Initiation Into American Culture Essay, Research Paper
Initiation into American Culture:
The Hollywood Smoke Screen
As a foreigner looking inward through a glass window, the foundation of the American culture appears to be based on the idealism of life, liberty and the pursuit of happiness. Each year thousands migrate into the United States in search of freedom, democracy and the distinguished American Dream.
The perception of the American Dream is initiated by several secondary sources; one of significance being American films. The cultural initiation made by American films is a drawbridge between one’s ethnic social behavior, and the comprehension of the American culture. Foreigners are initially exposed to American culture by consuming images projected by Hollywood productions. Conversely, once immigrants experience life in America first-hand, they are shocked by the false perceptions created by the Hollywood smoke screen.
The American culture is glorified by its film industry. Each year films such as The Secret to my Success (Michael J. Fox), Coming to America (Eddie Murphy), Switching Places (Eddie Murphy), and Pretty Woman (Julia Roberts & Richard Gear) are viewed by millions across the globe. The movie screens portray illusions of freedom, wealth, romance, and happy endings. To Foreigners, the phrase “life in America” brings to mind images from the television series 90210 and Melrose Place – perfect people, in perfect neighborhoods, living the perfect American Dream. Those of us who reside in the United States recognize the reality – that for the average population the American Dream is nothing more than a myth. Hollywood and American television advertise freedom, economic and social wealth, and justice. Individuals initiating the transition into American culture see only what the camera allows them to see, a filtered image of American society. Freedoms confined by the boundaries of laws and regulations. Economic and social wealth for the already wealthy. Justice served sparingly by an inefficient judicial system. The aforementioned are the reality of American culture, the harsh and unaltered truths.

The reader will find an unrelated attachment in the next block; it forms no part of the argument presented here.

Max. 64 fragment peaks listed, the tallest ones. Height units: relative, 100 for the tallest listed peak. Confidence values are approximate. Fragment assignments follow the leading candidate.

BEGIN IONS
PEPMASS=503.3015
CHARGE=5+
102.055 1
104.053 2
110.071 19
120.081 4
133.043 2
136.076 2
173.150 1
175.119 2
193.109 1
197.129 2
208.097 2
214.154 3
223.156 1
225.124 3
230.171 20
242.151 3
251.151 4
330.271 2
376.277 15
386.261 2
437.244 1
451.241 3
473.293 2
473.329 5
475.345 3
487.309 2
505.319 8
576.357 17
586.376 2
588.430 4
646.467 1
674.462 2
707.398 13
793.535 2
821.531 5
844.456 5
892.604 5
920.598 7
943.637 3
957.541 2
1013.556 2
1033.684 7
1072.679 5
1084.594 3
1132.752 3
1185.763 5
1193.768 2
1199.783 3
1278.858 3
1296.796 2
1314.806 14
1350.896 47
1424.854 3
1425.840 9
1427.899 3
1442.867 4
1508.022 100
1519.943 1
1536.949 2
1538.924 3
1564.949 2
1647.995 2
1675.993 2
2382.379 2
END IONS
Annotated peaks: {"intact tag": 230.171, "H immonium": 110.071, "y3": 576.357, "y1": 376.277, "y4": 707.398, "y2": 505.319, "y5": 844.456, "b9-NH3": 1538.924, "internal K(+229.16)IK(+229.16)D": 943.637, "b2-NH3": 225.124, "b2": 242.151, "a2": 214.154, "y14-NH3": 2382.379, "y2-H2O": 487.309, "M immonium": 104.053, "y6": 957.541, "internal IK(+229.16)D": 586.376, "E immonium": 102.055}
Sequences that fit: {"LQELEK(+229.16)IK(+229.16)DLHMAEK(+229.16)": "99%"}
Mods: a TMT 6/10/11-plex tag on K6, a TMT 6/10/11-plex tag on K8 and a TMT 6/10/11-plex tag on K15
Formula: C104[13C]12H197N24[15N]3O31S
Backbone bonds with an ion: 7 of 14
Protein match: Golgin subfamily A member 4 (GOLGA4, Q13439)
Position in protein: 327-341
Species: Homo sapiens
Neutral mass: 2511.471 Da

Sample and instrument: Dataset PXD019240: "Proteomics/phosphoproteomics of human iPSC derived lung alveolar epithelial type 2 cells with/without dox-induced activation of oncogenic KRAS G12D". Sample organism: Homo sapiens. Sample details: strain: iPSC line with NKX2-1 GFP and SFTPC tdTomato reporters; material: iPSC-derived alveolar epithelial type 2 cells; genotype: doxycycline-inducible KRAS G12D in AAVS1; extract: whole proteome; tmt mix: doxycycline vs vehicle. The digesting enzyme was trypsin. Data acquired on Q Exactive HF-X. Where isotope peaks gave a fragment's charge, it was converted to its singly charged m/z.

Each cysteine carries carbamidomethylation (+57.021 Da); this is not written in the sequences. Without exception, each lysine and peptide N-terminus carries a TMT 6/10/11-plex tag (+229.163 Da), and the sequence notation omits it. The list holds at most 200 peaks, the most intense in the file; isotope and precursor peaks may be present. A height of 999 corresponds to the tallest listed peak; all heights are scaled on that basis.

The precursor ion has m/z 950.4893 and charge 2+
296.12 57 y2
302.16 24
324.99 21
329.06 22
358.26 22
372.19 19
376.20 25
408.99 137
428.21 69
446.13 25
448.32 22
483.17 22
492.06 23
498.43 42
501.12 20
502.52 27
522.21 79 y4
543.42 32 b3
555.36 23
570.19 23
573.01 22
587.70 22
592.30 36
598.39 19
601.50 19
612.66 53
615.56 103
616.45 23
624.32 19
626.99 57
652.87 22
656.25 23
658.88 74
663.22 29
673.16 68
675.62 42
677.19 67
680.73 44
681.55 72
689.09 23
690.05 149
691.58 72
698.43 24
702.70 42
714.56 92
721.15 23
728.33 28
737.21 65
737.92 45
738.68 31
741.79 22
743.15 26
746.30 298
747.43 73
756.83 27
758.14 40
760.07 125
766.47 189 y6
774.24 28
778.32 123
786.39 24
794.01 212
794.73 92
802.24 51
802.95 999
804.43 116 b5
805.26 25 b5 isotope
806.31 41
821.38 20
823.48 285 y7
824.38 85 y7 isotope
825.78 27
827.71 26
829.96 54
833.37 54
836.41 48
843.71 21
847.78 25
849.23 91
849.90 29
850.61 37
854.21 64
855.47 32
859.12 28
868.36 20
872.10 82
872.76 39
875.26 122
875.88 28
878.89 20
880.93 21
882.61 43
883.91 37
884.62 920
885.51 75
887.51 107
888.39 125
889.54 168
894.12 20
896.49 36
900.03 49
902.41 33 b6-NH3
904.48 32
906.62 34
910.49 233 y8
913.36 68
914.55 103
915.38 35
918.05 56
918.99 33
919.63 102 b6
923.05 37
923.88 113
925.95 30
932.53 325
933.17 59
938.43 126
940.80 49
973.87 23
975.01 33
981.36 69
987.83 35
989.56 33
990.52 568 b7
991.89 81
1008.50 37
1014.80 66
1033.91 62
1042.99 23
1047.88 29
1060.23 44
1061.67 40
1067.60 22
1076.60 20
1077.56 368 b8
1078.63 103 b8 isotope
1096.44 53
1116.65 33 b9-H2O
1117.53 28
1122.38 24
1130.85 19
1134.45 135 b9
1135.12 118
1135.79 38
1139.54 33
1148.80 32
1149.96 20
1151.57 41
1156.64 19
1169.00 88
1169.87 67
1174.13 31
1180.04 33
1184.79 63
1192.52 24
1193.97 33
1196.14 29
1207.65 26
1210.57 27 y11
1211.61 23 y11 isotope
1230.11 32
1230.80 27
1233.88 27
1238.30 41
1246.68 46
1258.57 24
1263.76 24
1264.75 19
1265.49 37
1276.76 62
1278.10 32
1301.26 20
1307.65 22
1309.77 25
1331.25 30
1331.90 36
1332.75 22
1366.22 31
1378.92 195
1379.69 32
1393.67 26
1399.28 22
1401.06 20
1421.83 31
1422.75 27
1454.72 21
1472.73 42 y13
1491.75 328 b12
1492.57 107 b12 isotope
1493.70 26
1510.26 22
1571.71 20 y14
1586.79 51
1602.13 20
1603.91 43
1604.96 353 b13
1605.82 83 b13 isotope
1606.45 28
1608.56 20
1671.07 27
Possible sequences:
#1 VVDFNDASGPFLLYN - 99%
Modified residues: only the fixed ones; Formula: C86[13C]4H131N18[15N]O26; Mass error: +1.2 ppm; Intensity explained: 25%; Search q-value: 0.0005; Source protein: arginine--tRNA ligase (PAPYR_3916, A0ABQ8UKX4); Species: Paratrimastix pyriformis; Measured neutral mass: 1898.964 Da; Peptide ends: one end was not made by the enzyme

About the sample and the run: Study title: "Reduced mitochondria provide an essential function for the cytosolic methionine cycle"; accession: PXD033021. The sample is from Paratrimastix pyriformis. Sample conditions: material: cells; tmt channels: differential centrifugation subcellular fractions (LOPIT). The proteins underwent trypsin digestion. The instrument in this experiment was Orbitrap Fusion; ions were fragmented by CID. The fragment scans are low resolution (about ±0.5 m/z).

Transition into an outside culture dictates recognition and acceptance of fundamental aspects of a new society, which may be very different from one’s own ethnic background. This is a psychologically draining and intense process, complicated by tainted Hollywood illusions. Thus, it can be concluded that the American film industry does not portray a complete image of American culture to one looking inward through the glass window. Immigrants need to look beyond the glamour produced by the movie cameras. Initiation into any foreign culture needs to be done with an objective view; unfortunately, the Hollywood smoke screen deprives its consumers from making an informed judgement.